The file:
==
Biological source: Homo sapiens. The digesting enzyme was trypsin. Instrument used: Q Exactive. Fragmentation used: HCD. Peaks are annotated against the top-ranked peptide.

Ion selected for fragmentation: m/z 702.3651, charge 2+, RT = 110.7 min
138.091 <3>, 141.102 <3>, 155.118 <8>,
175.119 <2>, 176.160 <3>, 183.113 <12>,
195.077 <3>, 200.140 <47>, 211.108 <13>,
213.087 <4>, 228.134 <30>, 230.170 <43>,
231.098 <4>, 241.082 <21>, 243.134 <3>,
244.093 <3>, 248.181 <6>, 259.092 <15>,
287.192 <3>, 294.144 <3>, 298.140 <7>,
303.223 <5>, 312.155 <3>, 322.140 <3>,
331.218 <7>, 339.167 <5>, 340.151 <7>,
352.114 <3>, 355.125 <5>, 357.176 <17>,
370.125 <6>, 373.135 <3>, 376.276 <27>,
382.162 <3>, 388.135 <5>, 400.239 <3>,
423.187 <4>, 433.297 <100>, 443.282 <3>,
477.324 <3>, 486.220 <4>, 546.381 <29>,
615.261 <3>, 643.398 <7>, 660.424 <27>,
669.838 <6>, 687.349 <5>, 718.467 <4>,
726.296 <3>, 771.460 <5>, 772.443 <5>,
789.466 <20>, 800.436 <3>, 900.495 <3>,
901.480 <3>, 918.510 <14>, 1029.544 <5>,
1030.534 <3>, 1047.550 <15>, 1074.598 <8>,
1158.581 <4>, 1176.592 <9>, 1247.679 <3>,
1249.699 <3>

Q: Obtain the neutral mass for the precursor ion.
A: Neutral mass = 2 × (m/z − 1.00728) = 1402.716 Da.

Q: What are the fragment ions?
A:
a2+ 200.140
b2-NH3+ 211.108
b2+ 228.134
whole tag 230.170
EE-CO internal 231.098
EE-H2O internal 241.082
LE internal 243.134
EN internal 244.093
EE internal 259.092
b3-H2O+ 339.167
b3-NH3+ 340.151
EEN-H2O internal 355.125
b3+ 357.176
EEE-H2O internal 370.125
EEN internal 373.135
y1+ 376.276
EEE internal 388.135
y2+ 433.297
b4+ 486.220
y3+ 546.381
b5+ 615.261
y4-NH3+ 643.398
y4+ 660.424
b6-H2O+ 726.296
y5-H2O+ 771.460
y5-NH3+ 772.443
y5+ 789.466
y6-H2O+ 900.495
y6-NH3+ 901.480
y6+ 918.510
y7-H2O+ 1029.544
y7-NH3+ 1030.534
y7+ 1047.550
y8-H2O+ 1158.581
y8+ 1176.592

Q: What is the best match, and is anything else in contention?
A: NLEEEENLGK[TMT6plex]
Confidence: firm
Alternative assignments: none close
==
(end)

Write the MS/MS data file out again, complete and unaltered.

Biological source: Homo sapiens. The digesting enzyme was trypsin. Instrument used: Q Exactive. Fragmentation used: HCD. Peaks are annotated against the top-ranked peptide.

Ion selected for fragmentation: m/z 702.3651, charge 2+, RT = 110.7 min
138.091 <3>, 141.102 <3>, 155.118 <8>,
175.119 <2>, 176.160 <3>, 183.113 <12>,
195.077 <3>, 200.140 <47>, 211.108 <13>,
213.087 <4>, 228.134 <30>, 230.170 <43>,
231.098 <4>, 241.082 <21>, 243.134 <3>,
244.093 <3>, 248.181 <6>, 259.092 <15>,
287.192 <3>, 294.144 <3>, 298.140 <7>,
303.223 <5>, 312.155 <3>, 322.140 <3>,
331.218 <7>, 339.167 <5>, 340.151 <7>,
352.114 <3>, 355.125 <5>, 357.176 <17>,
370.125 <6>, 373.135 <3>, 376.276 <27>,
382.162 <3>, 388.135 <5>, 400.239 <3>,
423.187 <4>, 433.297 <100>, 443.282 <3>,
477.324 <3>, 486.220 <4>, 546.381 <29>,
615.261 <3>, 643.398 <7>, 660.424 <27>,
669.838 <6>, 687.349 <5>, 718.467 <4>,
726.296 <3>, 771.460 <5>, 772.443 <5>,
789.466 <20>, 800.436 <3>, 900.495 <3>,
901.480 <3>, 918.510 <14>, 1029.544 <5>,
1030.534 <3>, 1047.550 <15>, 1074.598 <8>,
1158.581 <4>, 1176.592 <9>, 1247.679 <3>,
1249.699 <3>

Q: Obtain the neutral mass for the precursor ion.
A: Neutral mass = 2 × (m/z − 1.00728) = 1402.716 Da.

Q: What are the fragment ions?
A:
a2+ 200.140
b2-NH3+ 211.108
b2+ 228.134
whole tag 230.170
EE-CO internal 231.098
EE-H2O internal 241.082
LE internal 243.134
EN internal 244.093
EE internal 259.092
b3-H2O+ 339.167
b3-NH3+ 340.151
EEN-H2O internal 355.125
b3+ 357.176
EEE-H2O internal 370.125
EEN internal 373.135
y1+ 376.276
EEE internal 388.135
y2+ 433.297
b4+ 486.220
y3+ 546.381
b5+ 615.261
y4-NH3+ 643.398
y4+ 660.424
b6-H2O+ 726.296
y5-H2O+ 771.460
y5-NH3+ 772.443
y5+ 789.466
y6-H2O+ 900.495
y6-NH3+ 901.480
y6+ 918.510
y7-H2O+ 1029.544
y7-NH3+ 1030.534
y7+ 1047.550
y8-H2O+ 1158.581
y8+ 1176.592

Q: What is the best match, and is anything else in contention?
A: NLEEEENLGK[TMT6plex]
Confidence: firm
Alternative assignments: none close